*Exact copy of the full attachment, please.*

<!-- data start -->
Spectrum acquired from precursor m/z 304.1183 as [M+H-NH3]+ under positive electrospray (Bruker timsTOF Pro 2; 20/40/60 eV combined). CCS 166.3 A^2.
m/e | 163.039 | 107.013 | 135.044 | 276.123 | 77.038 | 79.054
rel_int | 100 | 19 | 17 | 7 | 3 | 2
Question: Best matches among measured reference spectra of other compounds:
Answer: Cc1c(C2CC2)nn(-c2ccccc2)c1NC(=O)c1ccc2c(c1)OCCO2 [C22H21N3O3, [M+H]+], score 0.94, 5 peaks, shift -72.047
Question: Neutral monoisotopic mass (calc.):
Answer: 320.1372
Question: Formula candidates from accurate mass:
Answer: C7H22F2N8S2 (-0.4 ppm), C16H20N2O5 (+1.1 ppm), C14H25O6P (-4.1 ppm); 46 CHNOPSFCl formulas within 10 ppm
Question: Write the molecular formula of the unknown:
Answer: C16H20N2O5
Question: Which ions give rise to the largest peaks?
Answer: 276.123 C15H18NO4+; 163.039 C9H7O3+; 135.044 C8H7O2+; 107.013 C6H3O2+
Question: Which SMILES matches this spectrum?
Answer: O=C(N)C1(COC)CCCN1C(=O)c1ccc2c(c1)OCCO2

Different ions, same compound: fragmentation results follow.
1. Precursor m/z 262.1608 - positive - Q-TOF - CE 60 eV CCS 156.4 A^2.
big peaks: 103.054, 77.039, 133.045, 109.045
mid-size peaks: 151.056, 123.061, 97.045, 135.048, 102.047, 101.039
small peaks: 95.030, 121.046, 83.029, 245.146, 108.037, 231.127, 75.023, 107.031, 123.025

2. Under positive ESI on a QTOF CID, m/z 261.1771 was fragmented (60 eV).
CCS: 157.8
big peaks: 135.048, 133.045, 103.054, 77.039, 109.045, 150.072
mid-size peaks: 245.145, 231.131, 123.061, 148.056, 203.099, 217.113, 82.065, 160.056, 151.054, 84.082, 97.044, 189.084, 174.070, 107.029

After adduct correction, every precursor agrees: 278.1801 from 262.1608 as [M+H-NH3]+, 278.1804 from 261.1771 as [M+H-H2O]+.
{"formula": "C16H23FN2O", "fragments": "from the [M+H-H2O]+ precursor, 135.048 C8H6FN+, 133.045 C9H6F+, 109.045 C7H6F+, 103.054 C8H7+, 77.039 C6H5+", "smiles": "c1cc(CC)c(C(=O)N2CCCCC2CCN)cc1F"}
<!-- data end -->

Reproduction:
Spectrum acquired from precursor m/z 304.1183 as [M+H-NH3]+ under positive electrospray (Bruker timsTOF Pro 2; 20/40/60 eV combined). CCS 166.3 A^2.
m/e | 163.039 | 107.013 | 135.044 | 276.123 | 77.038 | 79.054
rel_int | 100 | 19 | 17 | 7 | 3 | 2
Question: Best matches among measured reference spectra of other compounds:
Answer: Cc1c(C2CC2)nn(-c2ccccc2)c1NC(=O)c1ccc2c(c1)OCCO2 [C22H21N3O3, [M+H]+], score 0.94, 5 peaks, shift -72.047
Question: Neutral monoisotopic mass (calc.):
Answer: 320.1372
Question: Formula candidates from accurate mass:
Answer: C7H22F2N8S2 (-0.4 ppm), C16H20N2O5 (+1.1 ppm), C14H25O6P (-4.1 ppm); 46 CHNOPSFCl formulas within 10 ppm
Question: Write the molecular formula of the unknown:
Answer: C16H20N2O5
Question: Which ions give rise to the largest peaks?
Answer: 276.123 C15H18NO4+; 163.039 C9H7O3+; 135.044 C8H7O2+; 107.013 C6H3O2+
Question: Which SMILES matches this spectrum?
Answer: O=C(N)C1(COC)CCCN1C(=O)c1ccc2c(c1)OCCO2

Different ions, same compound: fragmentation results follow.
1. Precursor m/z 262.1608 - positive - Q-TOF - CE 60 eV CCS 156.4 A^2.
big peaks: 103.054, 77.039, 133.045, 109.045
mid-size peaks: 151.056, 123.061, 97.045, 135.048, 102.047, 101.039
small peaks: 95.030, 121.046, 83.029, 245.146, 108.037, 231.127, 75.023, 107.031, 123.025

2. Under positive ESI on a QTOF CID, m/z 261.1771 was fragmented (60 eV).
CCS: 157.8
big peaks: 135.048, 133.045, 103.054, 77.039, 109.045, 150.072
mid-size peaks: 245.145, 231.131, 123.061, 148.056, 203.099, 217.113, 82.065, 160.056, 151.054, 84.082, 97.044, 189.084, 174.070, 107.029

After adduct correction, every precursor agrees: 278.1801 from 262.1608 as [M+H-NH3]+, 278.1804 from 261.1771 as [M+H-H2O]+.
{"formula": "C16H23FN2O", "fragments": "from the [M+H-H2O]+ precursor, 135.048 C8H6FN+, 133.045 C9H6F+, 109.045 C7H6F+, 103.054 C8H7+, 77.039 C6H5+", "smiles": "c1cc(CC)c(C(=O)N2CCCCC2CCN)cc1F"}